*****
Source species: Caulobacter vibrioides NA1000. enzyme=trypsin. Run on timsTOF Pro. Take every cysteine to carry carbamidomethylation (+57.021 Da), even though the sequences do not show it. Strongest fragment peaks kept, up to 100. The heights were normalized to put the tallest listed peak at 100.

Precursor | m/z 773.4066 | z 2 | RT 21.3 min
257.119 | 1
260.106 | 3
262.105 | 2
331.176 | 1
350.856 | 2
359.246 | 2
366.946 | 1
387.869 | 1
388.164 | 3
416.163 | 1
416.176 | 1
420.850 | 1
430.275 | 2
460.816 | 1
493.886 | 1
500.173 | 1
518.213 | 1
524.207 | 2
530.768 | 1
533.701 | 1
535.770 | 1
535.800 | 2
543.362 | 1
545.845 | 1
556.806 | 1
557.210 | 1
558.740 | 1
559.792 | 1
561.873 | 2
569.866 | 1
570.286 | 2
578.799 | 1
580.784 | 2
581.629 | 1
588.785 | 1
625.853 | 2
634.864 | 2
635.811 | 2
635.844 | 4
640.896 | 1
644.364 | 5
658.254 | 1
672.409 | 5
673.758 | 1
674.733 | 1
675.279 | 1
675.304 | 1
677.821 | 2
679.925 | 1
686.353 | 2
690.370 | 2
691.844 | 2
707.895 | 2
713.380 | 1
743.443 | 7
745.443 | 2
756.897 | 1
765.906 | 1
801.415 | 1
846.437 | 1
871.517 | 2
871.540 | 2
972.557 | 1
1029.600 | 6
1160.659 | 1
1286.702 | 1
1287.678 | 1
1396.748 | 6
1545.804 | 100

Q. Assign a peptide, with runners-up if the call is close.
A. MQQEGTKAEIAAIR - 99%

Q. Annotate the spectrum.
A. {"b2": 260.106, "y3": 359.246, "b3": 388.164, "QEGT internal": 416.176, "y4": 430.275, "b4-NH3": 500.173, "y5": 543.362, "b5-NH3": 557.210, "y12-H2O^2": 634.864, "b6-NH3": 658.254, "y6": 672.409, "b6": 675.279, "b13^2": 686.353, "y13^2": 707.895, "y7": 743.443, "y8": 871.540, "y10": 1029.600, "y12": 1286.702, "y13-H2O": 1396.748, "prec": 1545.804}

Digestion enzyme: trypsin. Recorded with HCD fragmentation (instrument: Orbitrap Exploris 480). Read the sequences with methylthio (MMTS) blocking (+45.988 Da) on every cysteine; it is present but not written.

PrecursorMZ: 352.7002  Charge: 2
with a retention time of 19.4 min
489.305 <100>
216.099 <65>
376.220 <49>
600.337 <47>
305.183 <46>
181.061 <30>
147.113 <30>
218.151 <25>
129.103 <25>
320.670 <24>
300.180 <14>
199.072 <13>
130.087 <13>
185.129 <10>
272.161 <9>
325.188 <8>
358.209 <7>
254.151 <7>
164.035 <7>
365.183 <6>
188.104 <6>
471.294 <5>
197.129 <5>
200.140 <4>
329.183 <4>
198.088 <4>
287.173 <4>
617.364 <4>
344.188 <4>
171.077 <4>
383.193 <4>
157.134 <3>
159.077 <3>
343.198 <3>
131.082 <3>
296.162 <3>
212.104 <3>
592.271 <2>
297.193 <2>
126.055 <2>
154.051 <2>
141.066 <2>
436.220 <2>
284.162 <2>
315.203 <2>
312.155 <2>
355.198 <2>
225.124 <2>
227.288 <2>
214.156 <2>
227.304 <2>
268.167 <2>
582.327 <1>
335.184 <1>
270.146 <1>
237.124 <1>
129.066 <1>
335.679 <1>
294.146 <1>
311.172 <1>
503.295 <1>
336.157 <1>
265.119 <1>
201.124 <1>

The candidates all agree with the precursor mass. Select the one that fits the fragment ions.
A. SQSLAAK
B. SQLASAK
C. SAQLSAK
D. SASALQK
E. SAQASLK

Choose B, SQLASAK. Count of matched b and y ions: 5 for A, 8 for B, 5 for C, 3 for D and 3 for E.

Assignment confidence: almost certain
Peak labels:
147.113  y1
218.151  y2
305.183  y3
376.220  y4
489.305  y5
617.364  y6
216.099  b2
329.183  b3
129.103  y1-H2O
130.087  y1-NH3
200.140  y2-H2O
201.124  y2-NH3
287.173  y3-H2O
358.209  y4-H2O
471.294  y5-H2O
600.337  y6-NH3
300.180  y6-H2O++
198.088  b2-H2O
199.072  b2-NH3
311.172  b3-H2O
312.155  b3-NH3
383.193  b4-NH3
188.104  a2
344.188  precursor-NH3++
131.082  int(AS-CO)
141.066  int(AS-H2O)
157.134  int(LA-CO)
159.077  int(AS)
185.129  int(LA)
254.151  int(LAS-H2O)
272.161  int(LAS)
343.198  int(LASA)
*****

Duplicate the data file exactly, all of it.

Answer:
Source species: Caulobacter vibrioides NA1000. enzyme=trypsin. Run on timsTOF Pro. Take every cysteine to carry carbamidomethylation (+57.021 Da), even though the sequences do not show it. Strongest fragment peaks kept, up to 100. The heights were normalized to put the tallest listed peak at 100.

Precursor | m/z 773.4066 | z 2 | RT 21.3 min
257.119 | 1
260.106 | 3
262.105 | 2
331.176 | 1
350.856 | 2
359.246 | 2
366.946 | 1
387.869 | 1
388.164 | 3
416.163 | 1
416.176 | 1
420.850 | 1
430.275 | 2
460.816 | 1
493.886 | 1
500.173 | 1
518.213 | 1
524.207 | 2
530.768 | 1
533.701 | 1
535.770 | 1
535.800 | 2
543.362 | 1
545.845 | 1
556.806 | 1
557.210 | 1
558.740 | 1
559.792 | 1
561.873 | 2
569.866 | 1
570.286 | 2
578.799 | 1
580.784 | 2
581.629 | 1
588.785 | 1
625.853 | 2
634.864 | 2
635.811 | 2
635.844 | 4
640.896 | 1
644.364 | 5
658.254 | 1
672.409 | 5
673.758 | 1
674.733 | 1
675.279 | 1
675.304 | 1
677.821 | 2
679.925 | 1
686.353 | 2
690.370 | 2
691.844 | 2
707.895 | 2
713.380 | 1
743.443 | 7
745.443 | 2
756.897 | 1
765.906 | 1
801.415 | 1
846.437 | 1
871.517 | 2
871.540 | 2
972.557 | 1
1029.600 | 6
1160.659 | 1
1286.702 | 1
1287.678 | 1
1396.748 | 6
1545.804 | 100

Q. Assign a peptide, with runners-up if the call is close.
A. MQQEGTKAEIAAIR - 99%

Q. Annotate the spectrum.
A. {"b2": 260.106, "y3": 359.246, "b3": 388.164, "QEGT internal": 416.176, "y4": 430.275, "b4-NH3": 500.173, "y5": 543.362, "b5-NH3": 557.210, "y12-H2O^2": 634.864, "b6-NH3": 658.254, "y6": 672.409, "b6": 675.279, "b13^2": 686.353, "y13^2": 707.895, "y7": 743.443, "y8": 871.540, "y10": 1029.600, "y12": 1286.702, "y13-H2O": 1396.748, "prec": 1545.804}

Digestion enzyme: trypsin. Recorded with HCD fragmentation (instrument: Orbitrap Exploris 480). Read the sequences with methylthio (MMTS) blocking (+45.988 Da) on every cysteine; it is present but not written.

PrecursorMZ: 352.7002  Charge: 2
with a retention time of 19.4 min
489.305 <100>
216.099 <65>
376.220 <49>
600.337 <47>
305.183 <46>
181.061 <30>
147.113 <30>
218.151 <25>
129.103 <25>
320.670 <24>
300.180 <14>
199.072 <13>
130.087 <13>
185.129 <10>
272.161 <9>
325.188 <8>
358.209 <7>
254.151 <7>
164.035 <7>
365.183 <6>
188.104 <6>
471.294 <5>
197.129 <5>
200.140 <4>
329.183 <4>
198.088 <4>
287.173 <4>
617.364 <4>
344.188 <4>
171.077 <4>
383.193 <4>
157.134 <3>
159.077 <3>
343.198 <3>
131.082 <3>
296.162 <3>
212.104 <3>
592.271 <2>
297.193 <2>
126.055 <2>
154.051 <2>
141.066 <2>
436.220 <2>
284.162 <2>
315.203 <2>
312.155 <2>
355.198 <2>
225.124 <2>
227.288 <2>
214.156 <2>
227.304 <2>
268.167 <2>
582.327 <1>
335.184 <1>
270.146 <1>
237.124 <1>
129.066 <1>
335.679 <1>
294.146 <1>
311.172 <1>
503.295 <1>
336.157 <1>
265.119 <1>
201.124 <1>

The candidates all agree with the precursor mass. Select the one that fits the fragment ions.
A. SQSLAAK
B. SQLASAK
C. SAQLSAK
D. SASALQK
E. SAQASLK

Choose B, SQLASAK. Count of matched b and y ions: 5 for A, 8 for B, 5 for C, 3 for D and 3 for E.

Assignment confidence: almost certain
Peak labels:
147.113  y1
218.151  y2
305.183  y3
376.220  y4
489.305  y5
617.364  y6
216.099  b2
329.183  b3
129.103  y1-H2O
130.087  y1-NH3
200.140  y2-H2O
201.124  y2-NH3
287.173  y3-H2O
358.209  y4-H2O
471.294  y5-H2O
600.337  y6-NH3
300.180  y6-H2O++
198.088  b2-H2O
199.072  b2-NH3
311.172  b3-H2O
312.155  b3-NH3
383.193  b4-NH3
188.104  a2
344.188  precursor-NH3++
131.082  int(AS-CO)
141.066  int(AS-H2O)
157.134  int(LA-CO)
159.077  int(AS)
185.129  int(LA)
254.151  int(LAS-H2O)
272.161  int(LAS)
343.198  int(LASA)